The scarcity of population, coupled with its unique mix of desert and mountain landscapes, is rapidly making New Mexico one of the most popular states in the country for mountain bikers.
In the article below we will highlight five of the most popular and well-ridden trails that have bolstered New Mexico’s reputation as an off-road cycling hotbed, and illustrate why the state’s nickname—the Land of Enchantment—is right on the money.
Mount Taylor is located in New Mexico’s northwestern region, an area in which wooded, mountainous landscapes dominate the terrain.
Here off-road cyclists will find a challenging out-and-back trail that follows a portion of the annual Grants to Mount Taylor Winter Quadrathlon, an annual bike-run-ski-snowshoe race that begins in Grant’s downtown region, heads to the top of Mount Taylor, and then reverses back in the same order.
The trail (loop) at Mount Taylor begins on Lobo Canyon Road, where riders pedal through a wide range of natural flora to an elevation of 7,600 feet, meandering through miles of Ponderosa Pine and rocky canyon outcroppings.
The climb, which is manageable for all skill levels, is one of the most beautiful the state has to offer, with plenty of meadows and bluffs that are perfect for picnics and sightseeing.
Once riders reach the apex of Mount Taylor, they will then begin a (mostly) leisurely descent, although there are certain challenging sections in which the trail dips into—and out of—a series of canyons and drainage areas.
Wagon Road Loop
Located near Fort Bayard in southwestern New Mexico, the Wagon Road Loop is mostly an easy ride, known more for the spectacular views it offers than it is for its technical difficulty.
The trail that makes up the loop runs directly through the Fort Bayard Wildlife Refuge, a place that consistently delights riders and hikers with its lush pinion and juniper vegetation, the Ponderosa Pines on the track’s higher elevations, and the many Elk and other animal species that call this refuge home.
The Wagon Road Loop spans a total of four miles in length, taking riders over a number of historically significant trails in the area, some of which include a variety of technical obstacles, such as rocks, roots, and berms.
Fort Bayard is located some nine miles east of Silver City on the north side of U.S. 180.
Fresnal Canyon Loop
The Fresnal Canyon Loop is located near the renowned city of Alamogordo in the southeastern portion of New Mexico.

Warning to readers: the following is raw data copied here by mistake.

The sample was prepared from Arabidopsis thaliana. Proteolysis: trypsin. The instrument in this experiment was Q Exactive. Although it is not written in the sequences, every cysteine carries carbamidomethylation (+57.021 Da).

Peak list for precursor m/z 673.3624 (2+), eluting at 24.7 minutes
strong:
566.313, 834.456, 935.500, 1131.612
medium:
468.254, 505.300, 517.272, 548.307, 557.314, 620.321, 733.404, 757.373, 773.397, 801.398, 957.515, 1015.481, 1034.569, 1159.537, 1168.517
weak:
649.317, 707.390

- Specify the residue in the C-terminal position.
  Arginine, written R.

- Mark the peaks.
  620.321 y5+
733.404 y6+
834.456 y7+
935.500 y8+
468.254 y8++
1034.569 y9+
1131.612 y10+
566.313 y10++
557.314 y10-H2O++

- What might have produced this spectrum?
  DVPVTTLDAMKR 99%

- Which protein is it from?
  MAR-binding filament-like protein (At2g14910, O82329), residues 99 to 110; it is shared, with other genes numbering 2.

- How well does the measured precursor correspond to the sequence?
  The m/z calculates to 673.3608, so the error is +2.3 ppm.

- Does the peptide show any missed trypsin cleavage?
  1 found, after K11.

This easy-to-find and well-maintained course takes riders through the historic villages of La Luz and High Rolls in the Sacramento Mountain foothills.
A perfect course for both beginner and intermediate riders, the Fresnal Canyon Loop begins with a 3-mile gradual climb through La Luz before making an equally long easterly shift towards the town of High Rolls.
The southern end of the loop dips through High Rolls’ cherry and apple orchards, almost touching U.S. 82. From High Rolls, riders simply head back in a northwest direction to FS 162, where they will eventually turn west to begin the fun, albeit gradual descent.
The net elevation gain at the Fresnal Canyon Loop is just over 1,500 feet in total.
Las Huertas Canyon
Situated in Central New Mexico, Las Huertas Canyon is a dream spot for off-road mountain biking—a place that “beginner riders can nibble at and expert riders can swallow whole.”
The Las Huertas Canyon course begins near the willowy cottonwood trees that line the majestic Rio Grande River and culminates at the top of the Sandia Crest.
In total, this 22-mile loop, which includes stretches of both pavement and maintained dirt road, includes roughly 5,700 feet of hard-fought climbing and a descent that is guaranteed to delight every rider in your group.
If they prefer, beginner and intermediate riders can break the trail into more manageable sections by simply following the well-marked maps that are posted throughout the course.
South Boundary Trail
Located in New Mexico’s north-central region, the 23-mile South Boundary Trail is an absolute jewel of a course, one that treats riders to some of the country’s most picturesque mountain scenery.
Traversing the mountains from Angel Fire to the city of Taos, the South Boundary Trail requires, at minimum, an intermediate level of ability and stamina, due mostly to the ascents the ride includes at high elevations.
The South Boundary course commences at Black Lake with a precipitous and physically-demanding 4-mile climb, followed by an up-and-down section and a lengthy final descent toward Taos.
Following the Carson National Forest Trail No. 164, the route starts at an elevation of 8,700 feet, and tops out at a whopping 10,800 feet above sea level.
In most places, the trail rolls on as single- track, taking riders through spruce and aspen forests, then winds through Garcia Park and Paradise Park, offering sweeping views from the gorgeous Paradise overlook.
The trail finally winds up at EI Nogal Campground at 7,200 feet on U.S. 64, just east of Taos.
The long ride requires a good supply of food and water, as well as bike tools and extra equipment.